2 men sentenced to death in China's milk scandal
The former boss of Sanlu Group, Tian Wenhua, 66, was handed a life sentence by the Intermediate People's Court in Shijiazhuang. Sanlu was the company at the heart of the scandal.
Tian is the highest-ranking official charged in the probe into milk contaminated by melamine, a chemical used in the manufacturing of plastics that was used to give milk an apparently higher nutrition content in protein tests.
At least six children died, and nearly 300,000 people became ill from consuming the contaminated infant formula and milk products. Melamine can cause kidney stones and kidney failure when large amounts are ingested.
Tian pleaded guilty to charges of producing and selling fake or substandard products during her trial at the end of December.
Geng Jinping was also given the death penalty for producing and selling toxic food.
They were among 12 defendants sentenced Thursday in connection with the case. Others were given prison terms of five to 15 years.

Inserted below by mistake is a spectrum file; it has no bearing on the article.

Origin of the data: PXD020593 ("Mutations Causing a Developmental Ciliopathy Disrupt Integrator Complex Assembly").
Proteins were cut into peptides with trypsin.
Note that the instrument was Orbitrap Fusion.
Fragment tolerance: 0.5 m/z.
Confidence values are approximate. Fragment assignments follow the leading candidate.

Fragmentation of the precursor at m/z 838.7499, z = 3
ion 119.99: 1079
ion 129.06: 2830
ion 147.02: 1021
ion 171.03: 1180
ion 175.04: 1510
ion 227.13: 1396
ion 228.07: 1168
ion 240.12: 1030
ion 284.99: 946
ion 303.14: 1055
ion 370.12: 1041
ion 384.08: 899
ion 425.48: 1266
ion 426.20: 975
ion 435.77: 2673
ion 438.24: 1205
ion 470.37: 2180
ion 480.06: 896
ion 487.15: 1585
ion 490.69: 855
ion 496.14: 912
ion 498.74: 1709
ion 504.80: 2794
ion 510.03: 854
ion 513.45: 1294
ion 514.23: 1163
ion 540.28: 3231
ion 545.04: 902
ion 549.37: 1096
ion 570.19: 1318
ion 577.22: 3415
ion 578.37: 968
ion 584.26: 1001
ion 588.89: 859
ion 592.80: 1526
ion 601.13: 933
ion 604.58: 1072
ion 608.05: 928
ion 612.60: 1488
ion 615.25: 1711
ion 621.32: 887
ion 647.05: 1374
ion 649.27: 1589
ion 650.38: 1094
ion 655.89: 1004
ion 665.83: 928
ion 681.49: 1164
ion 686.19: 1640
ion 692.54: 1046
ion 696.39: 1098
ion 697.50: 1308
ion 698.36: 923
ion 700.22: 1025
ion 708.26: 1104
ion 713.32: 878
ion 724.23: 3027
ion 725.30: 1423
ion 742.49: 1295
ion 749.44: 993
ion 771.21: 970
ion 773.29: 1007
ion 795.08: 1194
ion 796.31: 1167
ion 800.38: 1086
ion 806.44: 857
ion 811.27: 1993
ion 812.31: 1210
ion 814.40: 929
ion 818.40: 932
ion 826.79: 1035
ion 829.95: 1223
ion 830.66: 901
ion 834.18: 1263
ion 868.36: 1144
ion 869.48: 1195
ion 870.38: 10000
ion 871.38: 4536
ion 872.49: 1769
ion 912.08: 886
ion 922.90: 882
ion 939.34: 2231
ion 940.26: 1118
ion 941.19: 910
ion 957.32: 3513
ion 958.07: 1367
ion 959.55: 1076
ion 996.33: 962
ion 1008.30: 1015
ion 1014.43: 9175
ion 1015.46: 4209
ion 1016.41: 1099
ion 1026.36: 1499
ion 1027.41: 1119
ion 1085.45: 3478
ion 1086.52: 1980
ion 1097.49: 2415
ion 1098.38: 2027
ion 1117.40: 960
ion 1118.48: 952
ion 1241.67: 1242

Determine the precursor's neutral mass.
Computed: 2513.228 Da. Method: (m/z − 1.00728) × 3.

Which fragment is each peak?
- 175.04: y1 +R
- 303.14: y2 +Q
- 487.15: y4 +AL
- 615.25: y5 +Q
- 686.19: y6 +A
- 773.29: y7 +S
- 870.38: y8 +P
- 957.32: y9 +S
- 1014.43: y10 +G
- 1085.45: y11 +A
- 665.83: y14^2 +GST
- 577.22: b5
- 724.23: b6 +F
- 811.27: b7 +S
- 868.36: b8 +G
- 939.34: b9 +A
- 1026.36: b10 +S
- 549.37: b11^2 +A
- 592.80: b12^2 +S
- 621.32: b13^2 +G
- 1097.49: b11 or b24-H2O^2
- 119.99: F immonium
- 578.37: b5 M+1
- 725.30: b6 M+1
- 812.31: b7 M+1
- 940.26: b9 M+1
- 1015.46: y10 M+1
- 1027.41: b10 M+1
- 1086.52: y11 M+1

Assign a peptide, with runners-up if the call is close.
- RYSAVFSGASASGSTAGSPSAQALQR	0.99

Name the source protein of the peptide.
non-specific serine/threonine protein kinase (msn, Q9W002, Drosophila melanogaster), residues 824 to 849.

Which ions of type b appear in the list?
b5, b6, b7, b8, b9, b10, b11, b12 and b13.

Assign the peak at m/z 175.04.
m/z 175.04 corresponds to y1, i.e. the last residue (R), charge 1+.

Parents remain angry
Families of babies made sick by contaminated milk gathered outside the court to hear the sentences read out.
Dozens of police officers guarded the courthouse and cordoned off the surrounding area, asking victims' families to keep about 100 metres away.
"Many parents are angry that only middlemen got the death penalty and that some company and government officials faced lesser charges or avoided prosecution," CBC's Michel Cormier reported from Beijing.
Zheng Shuzhen, from Henan province, said her one-year-old granddaughter died in June after drinking Sanlu milk and was upset by Thursday's decision, saying Tian's sentence was too light.
"My granddaughter died. She [Tian] should die, too, she should be shot. She has brought such harm to the public, to children," said Shuzhen.
"I've run out of tears…. That's why I came today. Even if [Tian] dies a hundred times over, it won't lessen our hate."
More than 200 families whose children died or were made ill by poisoned milk in China have appealed to the country's highest court, demanding higher compensation than the amount offered and long-term treatment for their babies.
The 22 Chinese dairies involved in the scandal proposed about $200 million in compensation.
The Chinese government has vowed to crack down on food safety crimes in the future, but warns there could be an increase in cases as businesses try to cut corners in times of recession, said Cormier.
With files from the Associated Press